Kurdish population is around 5 million and in Iran,
5.5 million. Turkey has the largest Kurdish
population, estimated to be around 15 million.
For years, Turkey's Kurds were deprived of their
basic political and cultural rights. In the course
of its EU membership process, particularly in the
last decade, Turkey has expanded political and
cultural rights for its Kurdish citizens. But Ankara
strictly opposes demands for Kurdish autonomy.
Turkish public opinion is highly suspicious of
Kurdish movements in the region and see them as a
threat to Turkey's territorial integrity.
Deployment on the border
As concerns grow in Turkey about a PKK-controlled
Kurdish state in Syria, the Turkish military has
stepped up its deployment on the border.
Despite Turkey's moves, analysts do not foresee an
immediate military cross-border operation which
would further complicate the crisis. Ankara's first
option is to use all diplomatic and political
channels to isolate the PKK and the affiliated PYD
group in Syria.
According to some Turkish analysts, the growing
concern of Turkish officials is not so much the
prospect of a Greater Kurdistan, which they see as
unlikely, but the PKK's increasing role and strength
"Turkish officials are saying that they will not
remain silent about a Kurdish administration in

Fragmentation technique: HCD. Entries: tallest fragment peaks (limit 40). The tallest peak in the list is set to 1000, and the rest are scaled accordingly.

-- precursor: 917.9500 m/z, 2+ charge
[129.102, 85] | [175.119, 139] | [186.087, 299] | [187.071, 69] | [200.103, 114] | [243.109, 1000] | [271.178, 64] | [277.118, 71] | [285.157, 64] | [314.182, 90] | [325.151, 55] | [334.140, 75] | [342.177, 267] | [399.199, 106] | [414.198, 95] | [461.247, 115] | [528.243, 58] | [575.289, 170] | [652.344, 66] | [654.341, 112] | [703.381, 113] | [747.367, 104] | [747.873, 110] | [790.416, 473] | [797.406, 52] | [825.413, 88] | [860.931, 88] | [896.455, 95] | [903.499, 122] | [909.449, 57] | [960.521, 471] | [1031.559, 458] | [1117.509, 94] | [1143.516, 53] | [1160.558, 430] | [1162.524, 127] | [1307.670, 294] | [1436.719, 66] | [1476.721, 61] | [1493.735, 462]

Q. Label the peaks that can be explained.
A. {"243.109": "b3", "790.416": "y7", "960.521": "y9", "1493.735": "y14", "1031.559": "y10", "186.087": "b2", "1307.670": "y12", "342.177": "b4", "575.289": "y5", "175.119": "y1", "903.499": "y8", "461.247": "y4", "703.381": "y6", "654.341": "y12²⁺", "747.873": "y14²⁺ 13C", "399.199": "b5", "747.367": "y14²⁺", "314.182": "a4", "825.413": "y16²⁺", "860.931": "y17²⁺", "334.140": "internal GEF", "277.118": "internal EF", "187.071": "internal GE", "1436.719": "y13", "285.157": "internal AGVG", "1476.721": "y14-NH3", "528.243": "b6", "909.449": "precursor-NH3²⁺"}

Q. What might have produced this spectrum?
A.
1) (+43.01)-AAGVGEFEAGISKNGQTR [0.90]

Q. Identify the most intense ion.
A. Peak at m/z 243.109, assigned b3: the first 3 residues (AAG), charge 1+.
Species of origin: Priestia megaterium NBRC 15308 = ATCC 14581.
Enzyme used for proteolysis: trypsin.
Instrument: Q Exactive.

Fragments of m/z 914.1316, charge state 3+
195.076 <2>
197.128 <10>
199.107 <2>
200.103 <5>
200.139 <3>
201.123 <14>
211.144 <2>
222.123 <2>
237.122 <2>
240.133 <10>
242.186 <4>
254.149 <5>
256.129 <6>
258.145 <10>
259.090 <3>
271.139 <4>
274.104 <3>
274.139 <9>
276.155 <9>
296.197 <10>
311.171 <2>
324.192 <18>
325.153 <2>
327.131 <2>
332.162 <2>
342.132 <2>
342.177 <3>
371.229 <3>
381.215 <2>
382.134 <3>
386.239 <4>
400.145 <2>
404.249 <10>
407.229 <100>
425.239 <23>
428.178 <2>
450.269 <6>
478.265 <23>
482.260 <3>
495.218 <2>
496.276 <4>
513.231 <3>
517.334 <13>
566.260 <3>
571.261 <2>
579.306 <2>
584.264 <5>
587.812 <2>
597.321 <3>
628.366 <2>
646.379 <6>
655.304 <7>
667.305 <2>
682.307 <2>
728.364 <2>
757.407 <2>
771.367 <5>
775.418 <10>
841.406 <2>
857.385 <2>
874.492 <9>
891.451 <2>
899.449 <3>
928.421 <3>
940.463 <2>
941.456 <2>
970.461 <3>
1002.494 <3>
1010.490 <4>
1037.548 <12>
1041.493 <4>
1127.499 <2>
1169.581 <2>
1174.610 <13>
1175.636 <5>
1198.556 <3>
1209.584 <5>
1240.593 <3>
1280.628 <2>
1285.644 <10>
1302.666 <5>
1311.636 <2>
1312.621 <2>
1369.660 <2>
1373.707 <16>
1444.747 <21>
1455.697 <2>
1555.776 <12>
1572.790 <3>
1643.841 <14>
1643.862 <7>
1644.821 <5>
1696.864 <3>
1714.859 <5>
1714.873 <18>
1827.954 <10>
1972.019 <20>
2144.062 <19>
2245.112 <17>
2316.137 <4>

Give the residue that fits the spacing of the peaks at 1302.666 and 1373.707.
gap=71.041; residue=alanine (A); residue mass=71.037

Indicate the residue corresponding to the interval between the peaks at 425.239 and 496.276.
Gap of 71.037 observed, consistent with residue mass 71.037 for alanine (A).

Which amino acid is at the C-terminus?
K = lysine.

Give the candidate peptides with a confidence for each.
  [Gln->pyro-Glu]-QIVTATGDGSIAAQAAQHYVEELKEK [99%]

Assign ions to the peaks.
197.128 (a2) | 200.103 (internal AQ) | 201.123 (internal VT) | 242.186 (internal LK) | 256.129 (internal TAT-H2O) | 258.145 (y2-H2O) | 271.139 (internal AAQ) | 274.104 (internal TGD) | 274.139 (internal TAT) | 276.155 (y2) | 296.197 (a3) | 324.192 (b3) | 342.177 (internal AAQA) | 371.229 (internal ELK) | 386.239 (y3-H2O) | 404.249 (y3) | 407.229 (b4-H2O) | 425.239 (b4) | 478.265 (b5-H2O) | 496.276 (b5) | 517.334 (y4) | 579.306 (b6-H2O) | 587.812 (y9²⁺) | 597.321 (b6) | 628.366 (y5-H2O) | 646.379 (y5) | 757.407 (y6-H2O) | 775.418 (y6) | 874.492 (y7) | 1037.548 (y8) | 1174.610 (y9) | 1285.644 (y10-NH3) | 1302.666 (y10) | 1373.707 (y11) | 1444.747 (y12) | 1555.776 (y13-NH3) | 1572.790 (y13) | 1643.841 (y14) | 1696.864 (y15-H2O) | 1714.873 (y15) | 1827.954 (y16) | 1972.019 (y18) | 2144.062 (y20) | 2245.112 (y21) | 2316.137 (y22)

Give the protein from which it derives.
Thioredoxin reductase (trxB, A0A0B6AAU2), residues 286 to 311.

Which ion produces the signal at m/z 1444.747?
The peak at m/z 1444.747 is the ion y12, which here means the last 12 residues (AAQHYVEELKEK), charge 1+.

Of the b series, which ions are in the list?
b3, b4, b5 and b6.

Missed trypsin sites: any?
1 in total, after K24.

Syria under the control of the PKK," columnist
Zeyrek said. "But they say that Turkey will
establish a dialogue with a possible new Kurdish
entity in Syria, resembling the regional government
For years Turkey has feared the creation of an
independent Kurdish state in northern Iraq and has
tried to prevent Kurdish groups there from forming
an autonomous regional government. But soon after
the Iraqi Kurdish Regional Government (KRG) was
established and gained international acknowledgement
after it democratically adopted the Iraqi
constitution, the Turkish government changed its
Today, the president of the Iraqi Kurdistan region,
Massoud Barzani, is an important political ally for
Turkey, not only with his efforts to eliminate the
threat by the PKK but also on the Syria crisis.
Turkey's Foreign Minister Ahmet Davutoglu will visit
Erbil on Wednesday and meet Barzani, where he is
expected to ask the Iraqi Kurdish leader to use his
influence on Syrian Kurds and persuade them not to
cooperate with the PKK.
According to Cengiz Candar, a senior foreign policy
analyst, Turkey's efforts are like "a journey in a
"Turkey is trying to solve its own Kurdish problem,
as well the Syrian Kurdish problem, with the help of
Massoud Barzani. This is mission impossible," Candar
wrote in his column in Turkey's Hurriyet daily. "The
Turkish state is deceiving itself and public
According to Candar, Kurds will have a "new status"
with the formation of a new state in the post-Assad
era and there are suggestions that Barzani will come
to an implicit agreement with the PKK in order to
maintain his influence in the region.
"This process of change in Syria is inevitable,"
Candar said. "And if the Turkish government wants to
turn this change into an advantage for itself, it
should first take genuine steps to solving its own
Author: Ayhan Simsek, Editor: Rob Mudge